Psychiatry Advisor: Broadly, what is known about the association between depression and mortality in cancer patients? 

Dr Rodin: Clinically significant depression is 2- to 3-times more common in cancer patients than in the general population. It is more likely to occur in cancer patients with more advanced disease, low social support, previous history of depression or other psychiatric illness, and more severe physical symptoms. Depression may adversely affect quality of life and adherence to treatment, and it is associated with a poorer rate of survival.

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Ms Abbitt: Much of the association between mortality and depression in cancer patients is related to lack of recognition of depression symptoms. It has been shown that cancer patients with clinically identified depression have better outcomes when their depression is treated with pharmacologic or psychological support or both. 

Psychiatry Advisor: What are the clinical implications of such findings? 

Dr Rodin: Although it is not clear that depression treatment improves survival, the benefits in terms of quality of life and well-being of cancer patients may be profound. Psychotherapeutic and pharmacologic interventions have both been shown to relieve depression in cancer patients. Antidepressant medication may also be indicated for more severe depressive disorders. Routine distress screening to detect depression may be of value in cancer clinics to enhance detection and treatment of depression. Treatment of pain and other physical symptoms may also be important in relieving and preventing symptoms of depression.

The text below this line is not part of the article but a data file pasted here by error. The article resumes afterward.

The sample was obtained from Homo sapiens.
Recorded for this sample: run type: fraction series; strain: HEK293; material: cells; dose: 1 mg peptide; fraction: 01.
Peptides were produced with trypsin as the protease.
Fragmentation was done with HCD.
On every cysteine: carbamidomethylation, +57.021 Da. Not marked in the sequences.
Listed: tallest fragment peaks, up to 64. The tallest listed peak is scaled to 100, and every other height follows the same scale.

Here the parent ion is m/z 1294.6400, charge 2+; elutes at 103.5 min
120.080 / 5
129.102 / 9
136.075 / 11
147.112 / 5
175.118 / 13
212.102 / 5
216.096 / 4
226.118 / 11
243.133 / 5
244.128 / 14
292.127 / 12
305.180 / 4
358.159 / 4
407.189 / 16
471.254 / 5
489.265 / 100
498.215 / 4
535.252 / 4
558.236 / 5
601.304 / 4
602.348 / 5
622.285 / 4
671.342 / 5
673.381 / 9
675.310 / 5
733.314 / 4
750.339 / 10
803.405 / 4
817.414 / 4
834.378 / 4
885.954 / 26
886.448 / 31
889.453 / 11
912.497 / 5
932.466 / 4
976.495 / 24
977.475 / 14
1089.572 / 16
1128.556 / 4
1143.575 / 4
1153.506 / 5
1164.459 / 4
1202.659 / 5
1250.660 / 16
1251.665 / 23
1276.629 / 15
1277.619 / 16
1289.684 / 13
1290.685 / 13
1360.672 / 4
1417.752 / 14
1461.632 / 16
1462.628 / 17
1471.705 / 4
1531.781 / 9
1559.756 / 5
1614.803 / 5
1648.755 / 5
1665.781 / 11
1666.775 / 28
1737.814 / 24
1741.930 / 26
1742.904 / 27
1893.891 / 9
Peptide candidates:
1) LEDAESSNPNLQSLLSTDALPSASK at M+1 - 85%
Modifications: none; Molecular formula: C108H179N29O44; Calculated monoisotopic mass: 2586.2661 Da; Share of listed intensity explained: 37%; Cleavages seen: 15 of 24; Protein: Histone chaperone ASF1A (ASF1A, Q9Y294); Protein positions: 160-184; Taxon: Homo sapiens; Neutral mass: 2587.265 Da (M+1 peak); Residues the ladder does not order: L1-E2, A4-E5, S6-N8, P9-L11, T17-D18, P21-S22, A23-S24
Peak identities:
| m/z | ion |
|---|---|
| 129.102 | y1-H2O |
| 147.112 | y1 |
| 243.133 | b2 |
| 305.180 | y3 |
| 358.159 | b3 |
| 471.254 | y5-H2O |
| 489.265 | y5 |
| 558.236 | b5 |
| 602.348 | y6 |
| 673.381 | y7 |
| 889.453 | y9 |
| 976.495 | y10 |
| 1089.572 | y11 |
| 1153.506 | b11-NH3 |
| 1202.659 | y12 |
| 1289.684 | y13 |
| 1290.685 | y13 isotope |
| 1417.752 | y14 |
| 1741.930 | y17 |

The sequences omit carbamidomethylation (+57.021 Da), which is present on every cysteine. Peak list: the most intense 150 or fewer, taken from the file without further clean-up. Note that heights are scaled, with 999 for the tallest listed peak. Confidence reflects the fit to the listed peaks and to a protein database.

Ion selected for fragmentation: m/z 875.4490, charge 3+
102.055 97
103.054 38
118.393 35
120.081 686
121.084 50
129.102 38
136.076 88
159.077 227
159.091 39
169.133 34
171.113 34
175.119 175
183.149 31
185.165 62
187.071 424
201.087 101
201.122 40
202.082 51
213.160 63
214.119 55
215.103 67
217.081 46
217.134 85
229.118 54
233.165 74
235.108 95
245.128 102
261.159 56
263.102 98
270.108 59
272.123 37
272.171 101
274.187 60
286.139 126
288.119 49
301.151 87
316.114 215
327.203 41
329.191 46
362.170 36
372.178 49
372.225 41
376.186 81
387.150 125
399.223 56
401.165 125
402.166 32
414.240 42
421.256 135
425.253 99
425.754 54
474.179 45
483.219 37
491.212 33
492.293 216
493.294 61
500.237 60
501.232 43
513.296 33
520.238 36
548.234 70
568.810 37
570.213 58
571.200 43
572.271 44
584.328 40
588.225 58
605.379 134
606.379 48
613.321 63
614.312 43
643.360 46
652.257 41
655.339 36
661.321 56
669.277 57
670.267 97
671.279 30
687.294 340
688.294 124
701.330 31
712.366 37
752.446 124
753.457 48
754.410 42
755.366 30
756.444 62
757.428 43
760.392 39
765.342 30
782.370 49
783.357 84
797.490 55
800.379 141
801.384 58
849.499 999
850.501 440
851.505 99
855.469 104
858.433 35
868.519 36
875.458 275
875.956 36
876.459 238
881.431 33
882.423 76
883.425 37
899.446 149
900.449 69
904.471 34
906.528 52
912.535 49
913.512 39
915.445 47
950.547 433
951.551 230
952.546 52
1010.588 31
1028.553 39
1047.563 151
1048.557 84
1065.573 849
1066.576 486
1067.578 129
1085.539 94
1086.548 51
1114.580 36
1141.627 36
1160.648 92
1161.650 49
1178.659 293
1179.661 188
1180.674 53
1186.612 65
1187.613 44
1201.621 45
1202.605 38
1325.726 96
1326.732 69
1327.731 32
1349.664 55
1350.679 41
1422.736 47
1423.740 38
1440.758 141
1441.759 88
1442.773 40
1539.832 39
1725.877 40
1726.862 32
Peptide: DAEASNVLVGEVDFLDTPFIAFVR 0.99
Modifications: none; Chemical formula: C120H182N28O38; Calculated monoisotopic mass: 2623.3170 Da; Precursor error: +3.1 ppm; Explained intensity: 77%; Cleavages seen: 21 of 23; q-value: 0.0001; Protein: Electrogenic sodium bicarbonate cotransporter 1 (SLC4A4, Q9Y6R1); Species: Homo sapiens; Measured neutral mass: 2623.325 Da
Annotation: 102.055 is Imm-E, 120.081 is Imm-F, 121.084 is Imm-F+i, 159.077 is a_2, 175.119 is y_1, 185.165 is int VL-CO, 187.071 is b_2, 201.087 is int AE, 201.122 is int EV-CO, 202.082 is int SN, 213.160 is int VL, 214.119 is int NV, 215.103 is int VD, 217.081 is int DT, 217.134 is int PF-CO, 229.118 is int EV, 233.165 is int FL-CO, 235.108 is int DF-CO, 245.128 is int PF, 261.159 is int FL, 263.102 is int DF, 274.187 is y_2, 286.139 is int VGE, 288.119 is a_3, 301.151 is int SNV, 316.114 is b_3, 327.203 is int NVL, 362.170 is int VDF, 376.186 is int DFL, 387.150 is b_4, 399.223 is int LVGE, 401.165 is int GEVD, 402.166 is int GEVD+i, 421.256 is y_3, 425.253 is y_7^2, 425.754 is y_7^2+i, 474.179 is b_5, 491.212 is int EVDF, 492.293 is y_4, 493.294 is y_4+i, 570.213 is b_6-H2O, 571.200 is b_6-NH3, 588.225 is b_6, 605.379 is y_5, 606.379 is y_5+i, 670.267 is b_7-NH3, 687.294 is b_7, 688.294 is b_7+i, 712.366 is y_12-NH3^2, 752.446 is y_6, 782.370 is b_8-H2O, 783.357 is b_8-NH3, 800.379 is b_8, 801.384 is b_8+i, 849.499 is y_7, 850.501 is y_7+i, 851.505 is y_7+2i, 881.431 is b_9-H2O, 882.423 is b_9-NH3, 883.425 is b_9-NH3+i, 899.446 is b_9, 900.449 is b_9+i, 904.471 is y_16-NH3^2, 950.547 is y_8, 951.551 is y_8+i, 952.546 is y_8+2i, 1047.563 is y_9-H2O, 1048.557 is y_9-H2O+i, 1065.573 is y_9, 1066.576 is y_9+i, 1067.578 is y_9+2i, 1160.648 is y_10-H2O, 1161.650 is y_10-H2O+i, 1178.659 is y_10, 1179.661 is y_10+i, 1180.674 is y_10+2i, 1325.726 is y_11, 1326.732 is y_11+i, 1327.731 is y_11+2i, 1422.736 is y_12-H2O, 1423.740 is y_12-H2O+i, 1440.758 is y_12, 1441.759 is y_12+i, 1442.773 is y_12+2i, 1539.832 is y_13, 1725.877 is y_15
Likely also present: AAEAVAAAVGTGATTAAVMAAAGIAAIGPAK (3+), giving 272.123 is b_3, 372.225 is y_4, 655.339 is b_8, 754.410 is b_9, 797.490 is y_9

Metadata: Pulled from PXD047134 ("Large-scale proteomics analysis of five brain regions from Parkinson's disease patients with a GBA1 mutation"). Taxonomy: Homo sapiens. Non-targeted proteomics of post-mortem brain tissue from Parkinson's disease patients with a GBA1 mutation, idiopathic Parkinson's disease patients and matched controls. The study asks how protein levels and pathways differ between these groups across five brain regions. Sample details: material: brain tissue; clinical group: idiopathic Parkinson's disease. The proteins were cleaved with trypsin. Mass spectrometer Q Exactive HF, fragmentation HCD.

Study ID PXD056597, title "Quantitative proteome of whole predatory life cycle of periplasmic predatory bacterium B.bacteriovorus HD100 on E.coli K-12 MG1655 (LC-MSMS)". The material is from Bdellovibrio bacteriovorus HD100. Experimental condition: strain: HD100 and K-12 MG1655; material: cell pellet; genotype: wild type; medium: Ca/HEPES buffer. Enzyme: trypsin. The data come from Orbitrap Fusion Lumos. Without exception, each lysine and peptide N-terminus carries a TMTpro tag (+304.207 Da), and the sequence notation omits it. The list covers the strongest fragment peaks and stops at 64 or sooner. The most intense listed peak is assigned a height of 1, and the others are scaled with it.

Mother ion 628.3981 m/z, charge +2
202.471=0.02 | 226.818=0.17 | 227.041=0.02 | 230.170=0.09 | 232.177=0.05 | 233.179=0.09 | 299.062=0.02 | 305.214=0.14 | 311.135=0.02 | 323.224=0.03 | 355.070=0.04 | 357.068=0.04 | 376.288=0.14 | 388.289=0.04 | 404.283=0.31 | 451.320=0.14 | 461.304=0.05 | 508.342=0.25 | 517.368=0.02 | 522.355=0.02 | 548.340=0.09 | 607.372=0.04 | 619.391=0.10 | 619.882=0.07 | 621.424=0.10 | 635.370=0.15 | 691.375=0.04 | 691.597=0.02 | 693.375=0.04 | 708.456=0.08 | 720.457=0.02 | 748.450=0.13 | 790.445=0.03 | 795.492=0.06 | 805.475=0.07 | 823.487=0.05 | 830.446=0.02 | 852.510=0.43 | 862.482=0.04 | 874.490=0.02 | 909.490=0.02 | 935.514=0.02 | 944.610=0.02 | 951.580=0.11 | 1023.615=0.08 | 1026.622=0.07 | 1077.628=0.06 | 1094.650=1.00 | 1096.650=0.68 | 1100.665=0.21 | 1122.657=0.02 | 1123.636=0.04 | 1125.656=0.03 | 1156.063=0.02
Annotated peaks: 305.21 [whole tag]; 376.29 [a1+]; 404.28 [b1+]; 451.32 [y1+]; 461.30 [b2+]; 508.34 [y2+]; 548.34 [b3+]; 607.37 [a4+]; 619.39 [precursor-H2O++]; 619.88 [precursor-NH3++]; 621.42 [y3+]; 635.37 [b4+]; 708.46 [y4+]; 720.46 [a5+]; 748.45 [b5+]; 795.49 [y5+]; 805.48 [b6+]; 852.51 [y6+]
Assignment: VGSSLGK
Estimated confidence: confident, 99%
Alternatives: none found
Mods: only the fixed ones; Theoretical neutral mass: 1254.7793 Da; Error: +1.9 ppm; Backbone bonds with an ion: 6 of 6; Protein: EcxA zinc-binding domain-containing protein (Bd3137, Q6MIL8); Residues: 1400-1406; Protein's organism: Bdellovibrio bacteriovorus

Ms Abbitt: The most important takeaway is to be aware of the signs and symptoms of depression in cancer patients. These symptoms, such as weight loss, change in sleep patterns, loss of appetite, and lack of energy, also occur in cancer patients without depression, and thus these symptoms can be misinterpreted as only part of the course of cancer or treatment. 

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Psychiatry Advisor: What should be the focus of future research in this area?

Dr Rodin: More research is needed on the benefit of routine detection and treatment of depressive symptoms in cancer patients. The results have been promising thus far and suggest that more resources are needed in order for such interventions to become a more routine part of cancer care.

Ms Abbitt: Further research in this area should explore improvements in depression screening and a standardized screening procedure for cancer patients throughout the course of their disease. 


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This article originally appeared on Psychiatry Advisor